Indie Chinese helmer Li Ying paints his most accessible and structured work in “Mona Lisa,” an initially slowburning but quickly involving portrait of sundered family ties in rural Fujian province. Though this is strictly fest and cable fare, auds put off by Li’s previous yawners (“2H,” “Flying Flying,” “Dream Cuisine”) should give this a chance.
Story is basically told through the eyes of 18-year-old Qiong (Cai Junqiong), who returns to her native county of Putian after a spell away from some (as yet) undefined family troubles. An adopted daughter, she finds granny has been diagnosed with cancer and, even if the family can afford the operation, there are not guarantees.
Qiong’s elder sister, Xiuxiu (Huang Xiumei), who’s married with a kid and now technically outside the family, asks Qiong to arrange for their mother (Deng Zhenying) to get special permission to visit granny before the latter breathes her last. Turns out mom and dad are in jail for some (as yet) undefined crime.
Films turns into an ironic dance with well-meaning but paper-obsessed Chinese bureaucracy to get an overnight release for the mother, who’s in a detention center across the border in Leiyang, Hunan province. After long negotiations, Qiong sets out, to find her adoptive mother bitter and hostile. But the long train ride back and eventual family reunion proves fruitful for all parties, partly healing the female divisions within the family.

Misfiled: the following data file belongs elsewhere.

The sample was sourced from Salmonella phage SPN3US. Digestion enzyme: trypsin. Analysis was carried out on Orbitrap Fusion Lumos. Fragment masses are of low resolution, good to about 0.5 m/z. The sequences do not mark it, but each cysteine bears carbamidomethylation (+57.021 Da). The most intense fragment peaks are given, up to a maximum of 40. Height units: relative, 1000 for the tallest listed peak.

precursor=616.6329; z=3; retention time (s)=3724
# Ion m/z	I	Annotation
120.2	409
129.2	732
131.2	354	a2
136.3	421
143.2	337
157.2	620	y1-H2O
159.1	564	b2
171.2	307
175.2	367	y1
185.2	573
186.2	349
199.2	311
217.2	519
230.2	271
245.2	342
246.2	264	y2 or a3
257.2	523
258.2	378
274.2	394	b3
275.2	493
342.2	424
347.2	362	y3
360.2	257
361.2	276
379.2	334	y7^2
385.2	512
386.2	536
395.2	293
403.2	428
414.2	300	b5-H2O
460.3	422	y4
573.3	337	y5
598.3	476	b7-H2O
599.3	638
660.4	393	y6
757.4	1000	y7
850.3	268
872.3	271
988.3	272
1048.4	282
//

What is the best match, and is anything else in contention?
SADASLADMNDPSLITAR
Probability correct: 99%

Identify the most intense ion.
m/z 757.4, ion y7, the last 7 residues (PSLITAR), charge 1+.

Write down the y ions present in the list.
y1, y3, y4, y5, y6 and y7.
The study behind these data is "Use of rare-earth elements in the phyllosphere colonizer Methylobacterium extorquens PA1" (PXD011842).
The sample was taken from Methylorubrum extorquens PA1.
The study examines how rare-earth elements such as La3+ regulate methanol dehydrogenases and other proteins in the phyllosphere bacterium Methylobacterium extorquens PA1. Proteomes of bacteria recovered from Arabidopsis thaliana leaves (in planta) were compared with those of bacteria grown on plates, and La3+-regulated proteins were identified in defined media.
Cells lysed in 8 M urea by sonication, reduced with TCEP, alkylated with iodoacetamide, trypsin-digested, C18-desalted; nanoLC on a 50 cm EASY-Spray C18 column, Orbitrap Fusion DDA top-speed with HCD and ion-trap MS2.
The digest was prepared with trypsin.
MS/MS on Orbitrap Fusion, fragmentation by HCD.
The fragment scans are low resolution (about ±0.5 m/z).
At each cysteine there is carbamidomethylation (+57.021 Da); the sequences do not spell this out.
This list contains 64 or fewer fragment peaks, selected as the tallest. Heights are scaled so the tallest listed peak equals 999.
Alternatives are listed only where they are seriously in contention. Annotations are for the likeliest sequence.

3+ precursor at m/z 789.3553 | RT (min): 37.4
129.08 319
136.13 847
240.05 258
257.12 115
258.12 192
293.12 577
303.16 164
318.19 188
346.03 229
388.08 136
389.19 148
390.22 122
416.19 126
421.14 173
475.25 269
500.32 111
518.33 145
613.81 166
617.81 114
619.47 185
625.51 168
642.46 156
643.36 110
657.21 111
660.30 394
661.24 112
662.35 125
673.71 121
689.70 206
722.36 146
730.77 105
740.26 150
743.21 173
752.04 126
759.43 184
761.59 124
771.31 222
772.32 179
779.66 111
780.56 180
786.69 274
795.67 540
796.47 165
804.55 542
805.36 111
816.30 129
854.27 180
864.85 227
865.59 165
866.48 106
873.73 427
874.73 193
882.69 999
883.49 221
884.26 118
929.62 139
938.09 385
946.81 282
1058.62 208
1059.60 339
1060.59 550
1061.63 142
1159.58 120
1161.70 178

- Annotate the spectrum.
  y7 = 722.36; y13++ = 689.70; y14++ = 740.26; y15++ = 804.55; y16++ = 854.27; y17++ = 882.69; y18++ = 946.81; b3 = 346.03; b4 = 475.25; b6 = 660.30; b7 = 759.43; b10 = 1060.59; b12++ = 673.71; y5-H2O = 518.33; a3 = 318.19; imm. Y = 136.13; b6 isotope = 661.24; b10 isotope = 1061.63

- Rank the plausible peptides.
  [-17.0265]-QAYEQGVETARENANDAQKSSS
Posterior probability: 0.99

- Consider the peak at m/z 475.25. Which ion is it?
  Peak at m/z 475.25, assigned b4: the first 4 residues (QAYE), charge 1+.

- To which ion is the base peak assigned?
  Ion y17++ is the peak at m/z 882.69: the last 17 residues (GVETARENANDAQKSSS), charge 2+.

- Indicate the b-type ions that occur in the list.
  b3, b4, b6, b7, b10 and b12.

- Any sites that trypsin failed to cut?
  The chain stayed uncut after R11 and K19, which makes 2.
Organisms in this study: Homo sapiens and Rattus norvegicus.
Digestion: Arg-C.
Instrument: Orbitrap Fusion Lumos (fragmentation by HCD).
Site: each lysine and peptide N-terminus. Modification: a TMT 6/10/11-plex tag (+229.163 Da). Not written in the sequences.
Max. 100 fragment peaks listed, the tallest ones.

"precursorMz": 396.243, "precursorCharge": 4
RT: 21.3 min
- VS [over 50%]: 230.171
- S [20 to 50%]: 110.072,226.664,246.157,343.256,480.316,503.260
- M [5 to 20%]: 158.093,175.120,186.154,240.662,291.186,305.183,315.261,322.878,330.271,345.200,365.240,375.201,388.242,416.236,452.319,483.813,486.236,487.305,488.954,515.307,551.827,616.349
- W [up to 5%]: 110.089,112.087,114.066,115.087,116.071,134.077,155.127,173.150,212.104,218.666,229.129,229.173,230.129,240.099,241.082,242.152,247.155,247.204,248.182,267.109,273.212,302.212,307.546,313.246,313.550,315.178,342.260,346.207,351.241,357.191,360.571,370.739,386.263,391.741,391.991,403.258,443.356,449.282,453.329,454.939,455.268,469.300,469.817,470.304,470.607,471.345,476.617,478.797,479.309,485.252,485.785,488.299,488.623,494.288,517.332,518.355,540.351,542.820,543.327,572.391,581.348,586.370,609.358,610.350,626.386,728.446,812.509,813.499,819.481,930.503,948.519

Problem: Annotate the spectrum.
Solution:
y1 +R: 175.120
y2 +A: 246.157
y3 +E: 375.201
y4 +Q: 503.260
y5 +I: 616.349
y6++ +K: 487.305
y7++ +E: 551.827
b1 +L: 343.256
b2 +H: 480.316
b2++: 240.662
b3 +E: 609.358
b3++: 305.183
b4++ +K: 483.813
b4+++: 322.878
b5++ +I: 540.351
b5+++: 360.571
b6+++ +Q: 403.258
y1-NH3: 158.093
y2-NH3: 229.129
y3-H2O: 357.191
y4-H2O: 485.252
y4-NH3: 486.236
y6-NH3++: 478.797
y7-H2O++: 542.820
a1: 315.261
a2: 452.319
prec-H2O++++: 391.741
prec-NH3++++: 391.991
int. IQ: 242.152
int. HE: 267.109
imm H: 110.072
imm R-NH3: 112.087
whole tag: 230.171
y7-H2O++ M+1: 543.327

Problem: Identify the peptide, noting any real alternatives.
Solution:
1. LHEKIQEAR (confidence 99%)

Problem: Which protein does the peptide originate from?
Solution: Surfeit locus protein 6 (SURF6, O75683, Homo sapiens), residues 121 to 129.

This is at least the third cut of the film, which carries a 2005 copyright date: a previous version screened at the Hong Kong fest last April. Bt the running time now feels right and, though Li’s direction is predictably low key and observational, it’s never grindingly slow.
Semi-docu, but never visually shakey, look grounds the story in its rural setting, and there are plenty of ironic moments in its portrait of peasant stubbornness and official procrastination. A scene with a friendly but spectacularly unhelpful village secretary is right on the money, and a railroad station scene in which Qiong and her adoptive mother start to reach out to each other is quite touching.
Perfs are natural by the non-pro cast, who use their actual names. HD lensing is fine, though use of classical bon-bons on the soundtrack may seem cliched to western viewers.
Title refers to a traveling advertising campaign by the Mona Lisa Stone & Marble Co., seen at start and end, which reps all the entrepreurial gaudiness of modern China.